A little over a year ago, I said goodbye to my literary hero, Nelle Harper Lee. Best known as the author of To Kill A Mockingbird, Harper Lee closed her eyes for a final time on February 1, 2016. Her most famous novel continues to sell a million copies annually worldwide nearly fifty years after its first publication.
I have used the novel to make applications both in my personal and my professional life. I believe several of my favorite quotes from this legendary novel are applicable to those of us in the chamber profession today. Chamber executives have one of the most rewarding, and simultaneously most challenging, jobs in local communities across our great country. Chamber professionals have to be humble while strong, persistent while accommodating, courageous while brave, humorous while serious, and gutsy while bold.
The novel’s patriarch, Atticus Finch, said, “You never really understand a person until you consider things from his point of view…until you climb into his skin and walk around in it.” Chamber leaders are some of the most empathic folks I know. They are understanding, compassionate, and inclusive as they tackle important issues facing the future of their communities.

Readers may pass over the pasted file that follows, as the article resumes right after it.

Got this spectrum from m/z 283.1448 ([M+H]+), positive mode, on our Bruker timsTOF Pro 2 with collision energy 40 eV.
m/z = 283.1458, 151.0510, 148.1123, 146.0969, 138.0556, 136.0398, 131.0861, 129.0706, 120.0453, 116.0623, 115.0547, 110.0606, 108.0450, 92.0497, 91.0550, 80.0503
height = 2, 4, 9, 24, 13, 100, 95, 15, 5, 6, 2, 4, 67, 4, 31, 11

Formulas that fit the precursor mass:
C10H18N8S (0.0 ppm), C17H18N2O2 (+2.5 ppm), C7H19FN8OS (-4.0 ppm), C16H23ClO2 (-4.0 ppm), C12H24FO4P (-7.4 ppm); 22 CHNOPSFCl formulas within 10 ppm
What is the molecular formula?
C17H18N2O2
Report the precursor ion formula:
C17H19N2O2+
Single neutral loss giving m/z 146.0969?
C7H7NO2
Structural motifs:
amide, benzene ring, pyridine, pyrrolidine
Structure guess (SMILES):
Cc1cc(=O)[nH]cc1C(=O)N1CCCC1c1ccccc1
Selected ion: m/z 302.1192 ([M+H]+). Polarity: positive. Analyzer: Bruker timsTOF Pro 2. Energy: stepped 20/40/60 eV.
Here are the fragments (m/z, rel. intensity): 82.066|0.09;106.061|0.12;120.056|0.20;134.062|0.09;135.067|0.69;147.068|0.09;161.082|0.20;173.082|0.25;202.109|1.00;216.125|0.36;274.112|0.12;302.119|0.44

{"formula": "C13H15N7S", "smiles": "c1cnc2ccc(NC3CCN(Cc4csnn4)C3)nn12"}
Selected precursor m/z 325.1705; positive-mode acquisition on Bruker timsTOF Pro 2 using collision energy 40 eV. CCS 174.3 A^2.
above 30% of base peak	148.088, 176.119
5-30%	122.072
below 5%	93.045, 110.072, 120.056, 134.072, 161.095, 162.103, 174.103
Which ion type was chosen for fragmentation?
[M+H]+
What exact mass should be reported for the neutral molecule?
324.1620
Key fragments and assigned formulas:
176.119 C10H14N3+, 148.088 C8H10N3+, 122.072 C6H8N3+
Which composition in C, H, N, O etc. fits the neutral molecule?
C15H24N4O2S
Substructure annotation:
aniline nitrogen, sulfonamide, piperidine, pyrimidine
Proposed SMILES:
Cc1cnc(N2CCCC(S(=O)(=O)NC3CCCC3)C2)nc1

The novel’s main character, Jean Louise ‘Scout’ Finch, is quoted as saying, “Atticus told me to delete the adjectives and I’d have the facts.” Chamber leaders have this trait mastered. They work every day to look over and above rhetoric, biased opinions, mistruths, and false assumptions of those opposed to progress. They have the same goals of working together to find the facts that guide the decisions that lead to the best outcomes for their chambers and communities.
As the novel’s story unfolds and Atticus becomes involved in the controversial court case, he remarks to his daughter, Scout, that she “Might hear some ugly talk about it at school, but do one thing for me if you will: you just hold your head high and keep those fists down. No matter what anybody says to you, don’t you let ’em get your goat. Try fighting with your head for a change.” Chamber executives are the most patient, calm, cool, and collected group of professionals I know. It’s easy to get distracted, provoked, and challenged, but chamber leaders think, embrace, and move forward to be effective.
As the novel’s culmination in the courtroom plays out, Judge Taylor remarks that, “People generally see what they look for, and hear what they listen for.” Chamber leaders work diligently to make sure all sides are heard and facts evaluated. It is oftentimes a difficult task.
And, finally, chamber leaders know that food brings people together. With a lot of humor, I agree with Scout when she said, “Pass the damn ham, please.”
Jeremy L. Arthur is president and CEO of the Chamber of Commerce Association of Alabama. He is a past chairman of the Southeast Institute Board of Regents, Institute for Organization Management, U.S. Chamber of Commerce Foundation. He is also a member of the U.S. Chamber of Commerce Foundation Board of Trustees and the U.S. Chamber of Commerce Committee of 100. A lifelong Alabamian, you can find him cheering for his alma mater, Auburn University ,or reading his favorite book, To Kill A Mockingbird, by Alabama native Nelle Harper Lee.